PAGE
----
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The below code would be quite cool if it worked. However, I can't get it to compile, so I'm assuming this isn't going to work in any form?

public void foo(char[] bar = new char[]{'a'})
{
}

The next-best option is to just do

public void foo(char[] bar = null)
{
   if (bar==null)
      bar = new {'a'};
}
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marked as duplicate by nawfal, Camilo Martin, Tom Redfern, Richard Everett, Omar May 16 '13 at 14:08

This question has been asked before and already has an answer. If those answers do not fully address your question, please ask a new question.

1  
What error does it generate. That would give you clue as to why it doesn't work. – ChrisF Mar 22 '11 at 12:59
1  
@ChrisF, Default parameter value for 'bar' must be a compile-time constant – maxp Mar 22 '11 at 13:04

No it's not possible. The default value needs to be a compile-time constant. The default value will be inserted into the caller, not the callee. Your code would be a problem if the caller has no access to the methods used to create your default value.

But you can use simple overloads:

public void foo(char[] bar)
{
}

public void foo()
{
  foo(new char[]{'a'});
}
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No, because optional parameter default values need to be constant.

Why do optional parameters in C# 4.0 require compile-time constants?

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That will never work because char[] is not a value type but rather a reference type. Only value types can have constants assigned to them in optional parameters. You cannot have a reference to an object (such as an array) at compile time. (Null is the only valid value for an optional reference type.)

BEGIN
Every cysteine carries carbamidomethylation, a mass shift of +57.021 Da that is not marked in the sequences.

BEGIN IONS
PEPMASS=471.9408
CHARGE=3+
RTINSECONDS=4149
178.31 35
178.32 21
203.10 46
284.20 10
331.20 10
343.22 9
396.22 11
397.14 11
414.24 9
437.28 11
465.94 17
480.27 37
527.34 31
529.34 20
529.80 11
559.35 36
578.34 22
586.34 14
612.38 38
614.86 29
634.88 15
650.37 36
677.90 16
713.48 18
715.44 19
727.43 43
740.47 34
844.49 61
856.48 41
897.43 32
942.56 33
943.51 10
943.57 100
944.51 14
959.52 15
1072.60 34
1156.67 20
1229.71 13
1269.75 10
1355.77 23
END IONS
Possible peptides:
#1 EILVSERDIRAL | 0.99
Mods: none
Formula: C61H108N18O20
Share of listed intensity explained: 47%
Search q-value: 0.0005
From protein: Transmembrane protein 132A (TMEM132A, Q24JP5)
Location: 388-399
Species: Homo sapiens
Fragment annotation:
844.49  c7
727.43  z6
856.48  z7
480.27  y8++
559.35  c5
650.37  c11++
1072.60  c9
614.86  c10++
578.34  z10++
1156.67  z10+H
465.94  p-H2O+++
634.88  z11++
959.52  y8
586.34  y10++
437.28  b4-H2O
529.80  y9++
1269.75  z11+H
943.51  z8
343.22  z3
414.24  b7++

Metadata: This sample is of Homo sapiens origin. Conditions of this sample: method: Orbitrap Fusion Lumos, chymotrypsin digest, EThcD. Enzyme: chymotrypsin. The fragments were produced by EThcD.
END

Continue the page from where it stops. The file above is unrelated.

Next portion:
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1  
A nitpick: Strings are reference types, and void M(string s = "hello") {} is perfectly legal! – LukeH Mar 22 '11 at 13:14
    
@LukeH: That is true but .NET's architects have gone to some lengths to disguise that fact and made the string behave like a value type. string is definitely an exception in a variety of .NET concepts. – Paul Sasik Mar 22 '11 at 13:19

Other comments apply as well, but also consider that, since the default value is inserted into the caller at compile time, changing the default value at some later date will not change the value in the caller code (assuming it's being called from another assembly.) Because of this, what you propose as a work-around, or next-best option, is in fact a better practice.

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only with value types you have the possibility to set the default value of a parameter to compile-time constants (making it optional). For reference types, only strings have that ability. Other types can only be set to null.

edit: thanks @Martinho Fernandes for pointing that out. For value types, only compile-time constants are allowed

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2  
This assertion about value types is false. void foo(DateTime x = new DateTime(2011,3,22)){} fails to compile. What you can use is compile-time constants. – R. Martinho Fernandes Mar 22 '11 at 13:04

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